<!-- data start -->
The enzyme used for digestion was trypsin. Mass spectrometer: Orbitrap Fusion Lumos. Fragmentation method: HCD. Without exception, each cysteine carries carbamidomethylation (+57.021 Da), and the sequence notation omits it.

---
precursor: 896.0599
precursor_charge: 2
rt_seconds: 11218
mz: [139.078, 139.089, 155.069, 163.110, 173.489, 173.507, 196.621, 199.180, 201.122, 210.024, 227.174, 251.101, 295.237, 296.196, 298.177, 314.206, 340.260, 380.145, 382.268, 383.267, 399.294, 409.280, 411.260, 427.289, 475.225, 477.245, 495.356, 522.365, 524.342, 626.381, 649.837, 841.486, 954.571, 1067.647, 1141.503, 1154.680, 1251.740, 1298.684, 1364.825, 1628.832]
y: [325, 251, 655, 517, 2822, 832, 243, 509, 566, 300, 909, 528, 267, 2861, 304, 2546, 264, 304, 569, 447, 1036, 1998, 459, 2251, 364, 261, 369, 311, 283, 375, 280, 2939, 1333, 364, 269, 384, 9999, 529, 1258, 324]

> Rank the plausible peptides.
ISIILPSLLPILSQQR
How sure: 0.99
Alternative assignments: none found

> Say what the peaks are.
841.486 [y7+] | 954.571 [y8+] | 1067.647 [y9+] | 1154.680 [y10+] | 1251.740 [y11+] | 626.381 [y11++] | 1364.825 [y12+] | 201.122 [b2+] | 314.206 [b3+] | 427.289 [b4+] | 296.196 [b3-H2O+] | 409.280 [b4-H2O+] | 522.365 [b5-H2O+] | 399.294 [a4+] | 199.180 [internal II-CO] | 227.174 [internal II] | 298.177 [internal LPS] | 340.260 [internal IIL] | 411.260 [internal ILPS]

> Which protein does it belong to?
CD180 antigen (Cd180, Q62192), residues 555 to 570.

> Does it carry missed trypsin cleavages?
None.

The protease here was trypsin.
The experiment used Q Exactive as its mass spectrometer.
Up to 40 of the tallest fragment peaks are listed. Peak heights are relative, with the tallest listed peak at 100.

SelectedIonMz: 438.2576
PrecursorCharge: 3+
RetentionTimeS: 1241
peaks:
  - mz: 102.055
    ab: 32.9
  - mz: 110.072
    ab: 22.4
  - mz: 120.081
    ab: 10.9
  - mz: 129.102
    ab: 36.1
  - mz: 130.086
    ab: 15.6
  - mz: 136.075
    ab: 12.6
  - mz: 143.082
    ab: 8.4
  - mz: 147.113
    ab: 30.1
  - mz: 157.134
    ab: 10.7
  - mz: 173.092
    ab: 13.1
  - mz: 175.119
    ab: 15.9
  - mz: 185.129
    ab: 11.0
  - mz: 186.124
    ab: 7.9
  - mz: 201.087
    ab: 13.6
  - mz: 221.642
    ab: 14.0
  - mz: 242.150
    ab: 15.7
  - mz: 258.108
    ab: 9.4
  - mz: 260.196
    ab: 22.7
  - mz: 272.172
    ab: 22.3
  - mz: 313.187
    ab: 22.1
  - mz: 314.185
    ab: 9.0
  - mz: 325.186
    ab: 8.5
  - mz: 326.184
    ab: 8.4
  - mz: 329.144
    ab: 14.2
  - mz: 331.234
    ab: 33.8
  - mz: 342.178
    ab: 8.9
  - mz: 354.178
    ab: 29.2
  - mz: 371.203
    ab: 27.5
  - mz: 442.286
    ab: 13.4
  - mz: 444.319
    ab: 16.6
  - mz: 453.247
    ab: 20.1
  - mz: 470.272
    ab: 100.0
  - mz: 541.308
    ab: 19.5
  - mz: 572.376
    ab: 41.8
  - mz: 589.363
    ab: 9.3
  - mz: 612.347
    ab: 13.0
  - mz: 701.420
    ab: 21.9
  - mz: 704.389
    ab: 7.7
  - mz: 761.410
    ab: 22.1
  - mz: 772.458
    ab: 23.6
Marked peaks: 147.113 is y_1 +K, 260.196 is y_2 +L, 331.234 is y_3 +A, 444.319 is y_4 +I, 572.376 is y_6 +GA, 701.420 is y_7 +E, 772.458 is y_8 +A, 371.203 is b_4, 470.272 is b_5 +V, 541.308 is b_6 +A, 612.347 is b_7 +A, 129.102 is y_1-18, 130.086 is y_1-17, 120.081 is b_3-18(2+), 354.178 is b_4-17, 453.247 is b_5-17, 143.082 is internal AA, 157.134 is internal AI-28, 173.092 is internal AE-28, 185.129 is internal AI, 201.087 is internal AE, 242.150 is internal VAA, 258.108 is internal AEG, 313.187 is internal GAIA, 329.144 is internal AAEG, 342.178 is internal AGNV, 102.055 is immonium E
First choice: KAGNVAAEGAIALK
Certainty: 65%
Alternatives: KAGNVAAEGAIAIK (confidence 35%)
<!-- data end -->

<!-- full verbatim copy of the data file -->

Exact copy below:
The enzyme used for digestion was trypsin. Mass spectrometer: Orbitrap Fusion Lumos. Fragmentation method: HCD. Without exception, each cysteine carries carbamidomethylation (+57.021 Da), and the sequence notation omits it.

---
precursor: 896.0599
precursor_charge: 2
rt_seconds: 11218
mz: [139.078, 139.089, 155.069, 163.110, 173.489, 173.507, 196.621, 199.180, 201.122, 210.024, 227.174, 251.101, 295.237, 296.196, 298.177, 314.206, 340.260, 380.145, 382.268, 383.267, 399.294, 409.280, 411.260, 427.289, 475.225, 477.245, 495.356, 522.365, 524.342, 626.381, 649.837, 841.486, 954.571, 1067.647, 1141.503, 1154.680, 1251.740, 1298.684, 1364.825, 1628.832]
y: [325, 251, 655, 517, 2822, 832, 243, 509, 566, 300, 909, 528, 267, 2861, 304, 2546, 264, 304, 569, 447, 1036, 1998, 459, 2251, 364, 261, 369, 311, 283, 375, 280, 2939, 1333, 364, 269, 384, 9999, 529, 1258, 324]

> Rank the plausible peptides.
ISIILPSLLPILSQQR
How sure: 0.99
Alternative assignments: none found

> Say what the peaks are.
841.486 [y7+] | 954.571 [y8+] | 1067.647 [y9+] | 1154.680 [y10+] | 1251.740 [y11+] | 626.381 [y11++] | 1364.825 [y12+] | 201.122 [b2+] | 314.206 [b3+] | 427.289 [b4+] | 296.196 [b3-H2O+] | 409.280 [b4-H2O+] | 522.365 [b5-H2O+] | 399.294 [a4+] | 199.180 [internal II-CO] | 227.174 [internal II] | 298.177 [internal LPS] | 340.260 [internal IIL] | 411.260 [internal ILPS]

> Which protein does it belong to?
CD180 antigen (Cd180, Q62192), residues 555 to 570.

> Does it carry missed trypsin cleavages?
None.

The protease here was trypsin.
The experiment used Q Exactive as its mass spectrometer.
Up to 40 of the tallest fragment peaks are listed. Peak heights are relative, with the tallest listed peak at 100.

SelectedIonMz: 438.2576
PrecursorCharge: 3+
RetentionTimeS: 1241
peaks:
  - mz: 102.055
    ab: 32.9
  - mz: 110.072
    ab: 22.4
  - mz: 120.081
    ab: 10.9
  - mz: 129.102
    ab: 36.1
  - mz: 130.086
    ab: 15.6
  - mz: 136.075
    ab: 12.6
  - mz: 143.082
    ab: 8.4
  - mz: 147.113
    ab: 30.1
  - mz: 157.134
    ab: 10.7
  - mz: 173.092
    ab: 13.1
  - mz: 175.119
    ab: 15.9
  - mz: 185.129
    ab: 11.0
  - mz: 186.124
    ab: 7.9
  - mz: 201.087
    ab: 13.6
  - mz: 221.642
    ab: 14.0
  - mz: 242.150
    ab: 15.7
  - mz: 258.108
    ab: 9.4
  - mz: 260.196
    ab: 22.7
  - mz: 272.172
    ab: 22.3
  - mz: 313.187
    ab: 22.1
  - mz: 314.185
    ab: 9.0
  - mz: 325.186
    ab: 8.5
  - mz: 326.184
    ab: 8.4
  - mz: 329.144
    ab: 14.2
  - mz: 331.234
    ab: 33.8
  - mz: 342.178
    ab: 8.9
  - mz: 354.178
    ab: 29.2
  - mz: 371.203
    ab: 27.5
  - mz: 442.286
    ab: 13.4
  - mz: 444.319
    ab: 16.6
  - mz: 453.247
    ab: 20.1
  - mz: 470.272
    ab: 100.0
  - mz: 541.308
    ab: 19.5
  - mz: 572.376
    ab: 41.8
  - mz: 589.363
    ab: 9.3
  - mz: 612.347
    ab: 13.0
  - mz: 701.420
    ab: 21.9
  - mz: 704.389
    ab: 7.7
  - mz: 761.410
    ab: 22.1
  - mz: 772.458
    ab: 23.6
Marked peaks: 147.113 is y_1 +K, 260.196 is y_2 +L, 331.234 is y_3 +A, 444.319 is y_4 +I, 572.376 is y_6 +GA, 701.420 is y_7 +E, 772.458 is y_8 +A, 371.203 is b_4, 470.272 is b_5 +V, 541.308 is b_6 +A, 612.347 is b_7 +A, 129.102 is y_1-18, 130.086 is y_1-17, 120.081 is b_3-18(2+), 354.178 is b_4-17, 453.247 is b_5-17, 143.082 is internal AA, 157.134 is internal AI-28, 173.092 is internal AE-28, 185.129 is internal AI, 201.087 is internal AE, 242.150 is internal VAA, 258.108 is internal AEG, 313.187 is internal GAIA, 329.144 is internal AAEG, 342.178 is internal AGNV, 102.055 is immonium E
First choice: KAGNVAAEGAIALK
Certainty: 65%
Alternatives: KAGNVAAEGAIAIK (confidence 35%)